Keeping Your Brain Young

Getting older does not necessarily mean that you will lose your memory, language skills or cognitive abilities. However, decline in your mental abilities is more likely as you age, and so it is beneficial to take steps now to keep your brain in peak condition. Here are four tips for maintaining brain function in later life.

Eat Well

We all know the importance of eating healthily, but several studies have also shown that a healthy diet high in vegetables, fruit, nuts, fish and moderate alcohol intake can reduce cognitive decline in our later years. This does not mean that eating good foods will counteract the effects of unhealthy indulgences, such as fried or processed foods. There is also no one specific food that will help to keep your brain healthy, although some foods have been found to have more benefit than others, such as blueberries, walnuts and dark chocolate. The best prevention comes from a combination of healthy foods, such as those found in the Mediterranean diet.

Exercise

It might seem strange that exercise can keep your brain fit and healthy as well as your body, but a growing amount of research is supporting the benefits of exercise for preventing vascular dementia, as well as increasing overall brain health. Exercise increases the blood flow around the body and to the brain, which allows oxygen and nutrients to reach more of the brain tissue. Exercise can also help to reduce some lifestyle-related health problems, such as diabetes and high-cholesterol, which have been correlated with Alzheimer’s disease. Exercise does not have to be intense, but it should be enjoyable, otherwise you won’t want to keep it up. You could try walking with a friend, swimming, or join a dance class for more fun while you move.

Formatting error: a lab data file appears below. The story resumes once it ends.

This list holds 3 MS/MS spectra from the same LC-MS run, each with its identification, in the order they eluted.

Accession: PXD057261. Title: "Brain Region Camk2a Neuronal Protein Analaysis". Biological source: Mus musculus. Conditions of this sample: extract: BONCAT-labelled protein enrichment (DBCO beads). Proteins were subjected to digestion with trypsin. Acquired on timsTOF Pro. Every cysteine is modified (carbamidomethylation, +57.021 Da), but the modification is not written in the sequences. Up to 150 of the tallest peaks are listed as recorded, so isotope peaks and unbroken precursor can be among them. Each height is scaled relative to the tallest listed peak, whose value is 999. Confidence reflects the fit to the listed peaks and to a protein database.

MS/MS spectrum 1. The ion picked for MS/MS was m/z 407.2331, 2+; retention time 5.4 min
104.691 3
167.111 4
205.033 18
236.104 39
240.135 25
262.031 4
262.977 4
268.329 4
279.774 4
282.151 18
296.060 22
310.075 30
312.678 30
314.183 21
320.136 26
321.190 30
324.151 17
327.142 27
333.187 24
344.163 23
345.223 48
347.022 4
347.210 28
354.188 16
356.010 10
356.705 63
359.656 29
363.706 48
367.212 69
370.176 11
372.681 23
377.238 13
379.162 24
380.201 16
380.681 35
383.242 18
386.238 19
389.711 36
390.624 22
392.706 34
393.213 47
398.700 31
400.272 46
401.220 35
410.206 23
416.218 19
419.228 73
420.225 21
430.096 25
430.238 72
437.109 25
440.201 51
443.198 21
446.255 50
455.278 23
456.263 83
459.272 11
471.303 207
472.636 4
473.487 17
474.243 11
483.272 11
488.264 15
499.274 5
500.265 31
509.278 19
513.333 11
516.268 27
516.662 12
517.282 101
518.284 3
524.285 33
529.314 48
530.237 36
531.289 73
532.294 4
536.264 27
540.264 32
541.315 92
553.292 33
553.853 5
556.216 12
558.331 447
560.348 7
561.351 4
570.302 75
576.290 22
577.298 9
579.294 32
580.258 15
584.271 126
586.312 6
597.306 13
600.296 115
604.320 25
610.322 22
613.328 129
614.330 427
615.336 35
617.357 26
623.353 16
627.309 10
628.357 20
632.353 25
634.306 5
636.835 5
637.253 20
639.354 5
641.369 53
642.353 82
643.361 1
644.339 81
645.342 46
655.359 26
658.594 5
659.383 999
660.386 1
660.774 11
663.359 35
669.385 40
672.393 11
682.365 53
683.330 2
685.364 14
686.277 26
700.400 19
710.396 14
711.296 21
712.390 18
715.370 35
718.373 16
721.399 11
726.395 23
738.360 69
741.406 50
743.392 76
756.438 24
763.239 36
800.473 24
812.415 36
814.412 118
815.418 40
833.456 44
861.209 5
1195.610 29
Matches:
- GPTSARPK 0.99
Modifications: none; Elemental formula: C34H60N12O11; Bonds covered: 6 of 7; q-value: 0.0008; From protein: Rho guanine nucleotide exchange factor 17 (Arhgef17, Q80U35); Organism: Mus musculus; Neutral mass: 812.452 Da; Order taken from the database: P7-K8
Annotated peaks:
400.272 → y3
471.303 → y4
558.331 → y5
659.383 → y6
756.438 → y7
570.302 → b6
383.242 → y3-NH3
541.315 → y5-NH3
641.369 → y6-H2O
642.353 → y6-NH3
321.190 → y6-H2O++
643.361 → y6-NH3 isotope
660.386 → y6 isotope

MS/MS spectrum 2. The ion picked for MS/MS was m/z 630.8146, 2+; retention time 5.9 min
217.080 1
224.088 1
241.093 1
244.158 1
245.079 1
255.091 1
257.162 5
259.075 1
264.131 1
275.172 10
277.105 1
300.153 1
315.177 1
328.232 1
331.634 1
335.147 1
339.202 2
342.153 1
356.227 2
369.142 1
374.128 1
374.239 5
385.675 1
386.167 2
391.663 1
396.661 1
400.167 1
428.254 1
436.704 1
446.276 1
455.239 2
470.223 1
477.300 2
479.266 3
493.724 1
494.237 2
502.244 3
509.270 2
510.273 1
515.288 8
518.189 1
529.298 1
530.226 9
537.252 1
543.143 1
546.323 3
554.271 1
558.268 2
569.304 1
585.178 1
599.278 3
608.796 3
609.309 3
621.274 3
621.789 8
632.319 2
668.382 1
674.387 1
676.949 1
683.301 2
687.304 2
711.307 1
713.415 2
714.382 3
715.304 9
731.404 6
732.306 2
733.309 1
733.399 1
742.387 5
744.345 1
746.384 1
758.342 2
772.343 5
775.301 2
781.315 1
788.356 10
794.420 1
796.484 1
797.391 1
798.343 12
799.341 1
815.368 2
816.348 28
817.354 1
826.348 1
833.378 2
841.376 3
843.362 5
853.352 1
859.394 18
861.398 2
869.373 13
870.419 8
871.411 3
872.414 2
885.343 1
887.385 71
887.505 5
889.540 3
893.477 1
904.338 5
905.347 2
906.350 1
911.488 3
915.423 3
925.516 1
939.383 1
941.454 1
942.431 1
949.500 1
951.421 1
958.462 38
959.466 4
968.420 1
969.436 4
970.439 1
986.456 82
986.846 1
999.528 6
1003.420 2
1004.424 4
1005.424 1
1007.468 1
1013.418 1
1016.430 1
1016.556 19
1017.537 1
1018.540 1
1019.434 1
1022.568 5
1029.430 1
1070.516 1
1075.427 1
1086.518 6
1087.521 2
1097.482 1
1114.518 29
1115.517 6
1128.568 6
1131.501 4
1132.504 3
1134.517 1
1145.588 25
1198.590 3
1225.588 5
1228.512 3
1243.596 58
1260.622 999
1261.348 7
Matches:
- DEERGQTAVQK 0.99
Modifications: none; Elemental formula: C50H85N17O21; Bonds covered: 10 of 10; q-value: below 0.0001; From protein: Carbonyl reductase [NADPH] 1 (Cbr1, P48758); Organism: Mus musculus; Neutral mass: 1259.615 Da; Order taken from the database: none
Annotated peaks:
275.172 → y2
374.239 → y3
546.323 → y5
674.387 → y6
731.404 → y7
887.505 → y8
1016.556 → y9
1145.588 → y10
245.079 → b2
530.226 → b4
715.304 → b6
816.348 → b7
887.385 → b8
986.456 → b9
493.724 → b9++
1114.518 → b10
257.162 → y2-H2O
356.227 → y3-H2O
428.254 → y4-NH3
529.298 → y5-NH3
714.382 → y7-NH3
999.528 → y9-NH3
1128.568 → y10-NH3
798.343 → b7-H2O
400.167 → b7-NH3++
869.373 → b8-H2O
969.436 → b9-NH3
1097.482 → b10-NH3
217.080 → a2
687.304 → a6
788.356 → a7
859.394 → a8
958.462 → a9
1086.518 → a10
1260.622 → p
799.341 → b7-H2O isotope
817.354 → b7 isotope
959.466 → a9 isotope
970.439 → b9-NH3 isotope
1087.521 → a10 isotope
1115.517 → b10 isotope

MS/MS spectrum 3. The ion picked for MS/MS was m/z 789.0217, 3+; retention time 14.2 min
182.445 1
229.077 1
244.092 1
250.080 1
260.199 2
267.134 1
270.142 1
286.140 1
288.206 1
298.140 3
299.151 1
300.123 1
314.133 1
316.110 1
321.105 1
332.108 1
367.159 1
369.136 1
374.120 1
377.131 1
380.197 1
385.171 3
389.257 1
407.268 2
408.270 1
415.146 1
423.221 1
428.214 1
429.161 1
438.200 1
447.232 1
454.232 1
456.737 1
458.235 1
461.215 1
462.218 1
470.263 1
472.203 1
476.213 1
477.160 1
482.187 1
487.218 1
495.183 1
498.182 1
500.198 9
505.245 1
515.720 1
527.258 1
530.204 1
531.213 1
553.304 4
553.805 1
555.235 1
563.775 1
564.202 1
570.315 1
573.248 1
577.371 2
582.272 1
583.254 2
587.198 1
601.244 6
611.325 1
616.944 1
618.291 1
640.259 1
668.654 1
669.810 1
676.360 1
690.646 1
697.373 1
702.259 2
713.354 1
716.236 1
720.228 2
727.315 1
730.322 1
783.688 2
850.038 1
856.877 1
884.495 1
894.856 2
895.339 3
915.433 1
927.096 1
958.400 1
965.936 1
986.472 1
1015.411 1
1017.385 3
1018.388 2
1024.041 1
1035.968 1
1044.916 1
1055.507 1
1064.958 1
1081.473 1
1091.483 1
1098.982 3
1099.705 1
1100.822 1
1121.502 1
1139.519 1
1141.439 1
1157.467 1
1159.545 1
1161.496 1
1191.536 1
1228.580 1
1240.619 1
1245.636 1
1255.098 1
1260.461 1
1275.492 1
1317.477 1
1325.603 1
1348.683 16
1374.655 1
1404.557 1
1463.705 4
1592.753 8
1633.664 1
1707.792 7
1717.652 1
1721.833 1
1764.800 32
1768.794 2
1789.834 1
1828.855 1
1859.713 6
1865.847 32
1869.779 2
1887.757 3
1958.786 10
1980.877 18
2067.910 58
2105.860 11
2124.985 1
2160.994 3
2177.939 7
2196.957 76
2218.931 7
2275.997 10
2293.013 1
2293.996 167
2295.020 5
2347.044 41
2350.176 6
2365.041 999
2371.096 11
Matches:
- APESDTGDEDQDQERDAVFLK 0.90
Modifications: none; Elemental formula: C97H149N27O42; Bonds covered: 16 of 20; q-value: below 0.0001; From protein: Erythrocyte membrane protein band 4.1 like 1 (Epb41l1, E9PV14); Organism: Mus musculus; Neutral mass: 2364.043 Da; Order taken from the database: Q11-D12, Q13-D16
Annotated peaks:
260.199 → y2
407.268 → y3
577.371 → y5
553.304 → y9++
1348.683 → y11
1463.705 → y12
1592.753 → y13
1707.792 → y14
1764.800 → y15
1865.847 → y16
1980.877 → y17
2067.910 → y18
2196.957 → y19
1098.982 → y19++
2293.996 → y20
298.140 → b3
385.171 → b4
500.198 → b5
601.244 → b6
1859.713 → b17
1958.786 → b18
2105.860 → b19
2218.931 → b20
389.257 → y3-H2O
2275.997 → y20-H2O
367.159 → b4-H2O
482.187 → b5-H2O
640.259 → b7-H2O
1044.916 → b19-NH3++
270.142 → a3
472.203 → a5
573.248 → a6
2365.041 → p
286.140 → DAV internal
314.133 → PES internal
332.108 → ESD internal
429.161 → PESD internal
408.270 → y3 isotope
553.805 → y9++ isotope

Keep Your Brain Active

We now know that the brain is capable of generating new brain cells into old age. Using memory exercises and brain training can help to increase the number of brain cells that are generated. The more brain connections that are formed, the better the brain is able to cope with any loss due to ageing or disease. Any activities that stimulate the brain, including puzzles and games, reading and learning something new, can all help to keep your brain young.

Social Networking

Those people who are socially active have been found to be less at risk of developing dementia compared to those who are lonely. Loneliness can also lead to anxiety and depression, which also impair cognitive skills and memory.

There is no guarantee of preventing cognitive decline or Alzheimer’s as you get older, but the suggestions from studies on the effects of lifestyle choices provide useful ways of reducing that risk.

Do you have any useful tips for ways to keep your brain active, get more exercise or increase your social life? Please leave your comments below.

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